I GUESS I was the best person to do this story, seeing as I'm hopelessly unenamoured of gambling.
No moralistic baggage here: Gambling just plain doesn't do it for me. But I am a huge fan of the glitz and gaudiness that typify casino towns.
Macau, of course, is different from casino towns of the West. For a longtime, it suffered a seedy reputation, punctuated by the occasional report of triad violence.
But that was then. Since the liberalisation of the gambling industry in 2002, foreign players like the Las Vegas Sands Corp, as well as Hong Kong's Emperor Group and Galaxy Entertainment have muscled in for a morsel of what used to be Macau magnate Stanley Ho's pie.
They have also shaken up the town with innovative ideas to attract tourists. Gambling is fast becoming a more holistic, fun experience than just sitting at a baccarat table in a smoky room.
Currently, Macau, which also encompasses two islands, Taipa and Coloane, is undergoing a massive surge in development, thanks to the casino boom. As you read this, convention centres are being built, amusement park rides are being conceived and new shopping experiences are in the works. But while this is all good for the economy, it is not doing the cityscape any favours.
Huge chunks of Macau are now made up of reclaimed land, and the Macanese lament the loss of their rustic waterfront. Coloane, thankfully, is still all rustic scenery and is a welcome respite for Macanese and tourists alike who want to get away and commune with nature.
But Taipa and Coloane are quickly becoming one island, as land is reclaimed between them. The much-vaunted Cotai Strip, where many of the new casino resorts will be built, is actually here, hence the name Cotai, which is an amalgamation of the names Coloane and Taipa.
Even if you are not into gambling, The Sands is a must-see. It is by far the glitziest casino in town, both in terms of its golden exterior as well as its American razzmatazz.
In a town where everybody smokes, it features a non-smoking gambling hall which is, strangely enough, quite popular. The main gambling hall features a giant stage on which performers sing and dance in front of clients who probably do not even notice they are there.
However, I must admit that, for me, the biggest lure of the place was the prospect of dining at the Robuchon a Galera, situated in the chandelier museum otherwise known as the Hotel Lisboa. Only a casino town can afford to host such a world-class restaurant and have it practically empty, which spells good news for gourmands.
While the hardcore gamblers are tied to their tables and have time for only quick noodle meals, people like me can get a seat any time at this fabulous place.
If Macau and its casinos are a den of iniquity, the Robuchon is its divine salvation. And for that, let us be truly grateful. Amen.
Where to shop
- Currently, the only department store in Macau is the New Yaohan (1579, Avenidada Amizade 1579, tel: 853-725338, www.newyaohan.com) just two minutes away from the Macau Ferry Terminal.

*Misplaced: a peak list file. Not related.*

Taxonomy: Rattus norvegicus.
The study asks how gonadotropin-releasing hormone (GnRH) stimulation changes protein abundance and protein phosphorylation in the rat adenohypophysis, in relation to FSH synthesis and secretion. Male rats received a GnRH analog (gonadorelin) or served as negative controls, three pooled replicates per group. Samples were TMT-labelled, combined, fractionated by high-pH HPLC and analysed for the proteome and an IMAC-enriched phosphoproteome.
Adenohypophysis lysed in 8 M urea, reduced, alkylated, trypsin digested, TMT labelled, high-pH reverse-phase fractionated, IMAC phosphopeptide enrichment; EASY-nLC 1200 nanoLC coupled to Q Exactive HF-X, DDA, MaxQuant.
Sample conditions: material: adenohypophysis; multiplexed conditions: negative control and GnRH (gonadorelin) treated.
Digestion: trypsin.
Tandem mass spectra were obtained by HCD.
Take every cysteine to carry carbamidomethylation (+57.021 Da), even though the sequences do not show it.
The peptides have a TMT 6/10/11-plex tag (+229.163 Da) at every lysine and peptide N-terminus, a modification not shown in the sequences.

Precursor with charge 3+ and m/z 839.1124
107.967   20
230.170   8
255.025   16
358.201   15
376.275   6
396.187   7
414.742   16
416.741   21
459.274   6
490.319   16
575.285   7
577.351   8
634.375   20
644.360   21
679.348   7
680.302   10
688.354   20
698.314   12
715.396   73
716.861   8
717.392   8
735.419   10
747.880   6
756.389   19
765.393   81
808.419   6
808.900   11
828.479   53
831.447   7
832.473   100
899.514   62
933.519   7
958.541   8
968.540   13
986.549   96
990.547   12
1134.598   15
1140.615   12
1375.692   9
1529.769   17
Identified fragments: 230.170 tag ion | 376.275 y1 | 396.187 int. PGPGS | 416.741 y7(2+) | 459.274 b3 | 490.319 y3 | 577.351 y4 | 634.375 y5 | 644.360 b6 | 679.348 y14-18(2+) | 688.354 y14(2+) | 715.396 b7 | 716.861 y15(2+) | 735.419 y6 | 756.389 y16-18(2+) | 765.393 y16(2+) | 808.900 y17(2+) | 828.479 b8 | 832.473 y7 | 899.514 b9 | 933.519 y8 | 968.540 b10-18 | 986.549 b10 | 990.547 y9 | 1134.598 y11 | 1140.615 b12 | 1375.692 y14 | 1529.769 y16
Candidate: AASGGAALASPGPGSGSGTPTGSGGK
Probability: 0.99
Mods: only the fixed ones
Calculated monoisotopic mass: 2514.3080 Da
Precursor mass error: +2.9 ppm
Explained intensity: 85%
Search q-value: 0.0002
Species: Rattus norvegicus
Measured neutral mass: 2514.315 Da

Here, you will find designer labels like Missoni and Fendi, and Hong Kong brands like Wanko.
Do not expect big selections. You would do better to hop over to Hong Kong for some retail therapy.
What to see
- Perhaps the most recognisable Macanese landmark is St Paul's, or more accurately, the ruins of St Paul's. Not many people know that the former MaterDei Church, of which the ruins used to be the facade, was built in 1602. Its facade was built with the help of Japanese and Chinese converts between 1620and 1627.
- Adrenaline junkies should head to the Macau Tower (Largo da Torre de Macau)where you can experience the world's highest sky jump from a height of 233m. If you do not pass out from the experience, you will enjoy a breathtaking view of the city. Price for such madness: MOP$588.
- The only place in Macau to get a luxury massage is at the Mandarin Oriental Spa (www.mandarinoriental.com). Its signature Oriental Harmony treatment(MOP$1,685) is a bliss-inducing four-hands massage - two therapists work on you at the same time - and includes a heavenly scrub.
Where to sleep
- The Mandarin Oriental (956-1110, Avenida da Amizade, tel: 853-567888,www.mandarinoriental.com), is in the heart of the casino action, yet not characterised by mutant chandeliers or gold-mirrored pillars. A refreshing touch of class in a town that is short on subtlety. Internet rates start at MOP$1,288 (S$255).
- Another option is the Pousada de Sao Tiago, a 400-year-old fortress at Avenidada Republica, which has been converted into an exclusive inn that does not house a casino. Internet rates start at MOP$900.
Where to eat
Getting there: Tiger Airways flies daily from Singapore to Macau International Airport. Fares start at $49.98 one-way. This does not include taxes of $144.25 (return basis).The airport is about 15 minutes from the Macau Ferry Terminal, near the centre of town.
You can also get to Macau from Hong Kong in various ways, the fastest of which takes an hour by jetfoil or catamaran. It costs from HK$141 (S$29) for an Economy Class weekday ticket to HK$1,650 for a VIP cabin. Check outwww.turbojet.com.hk.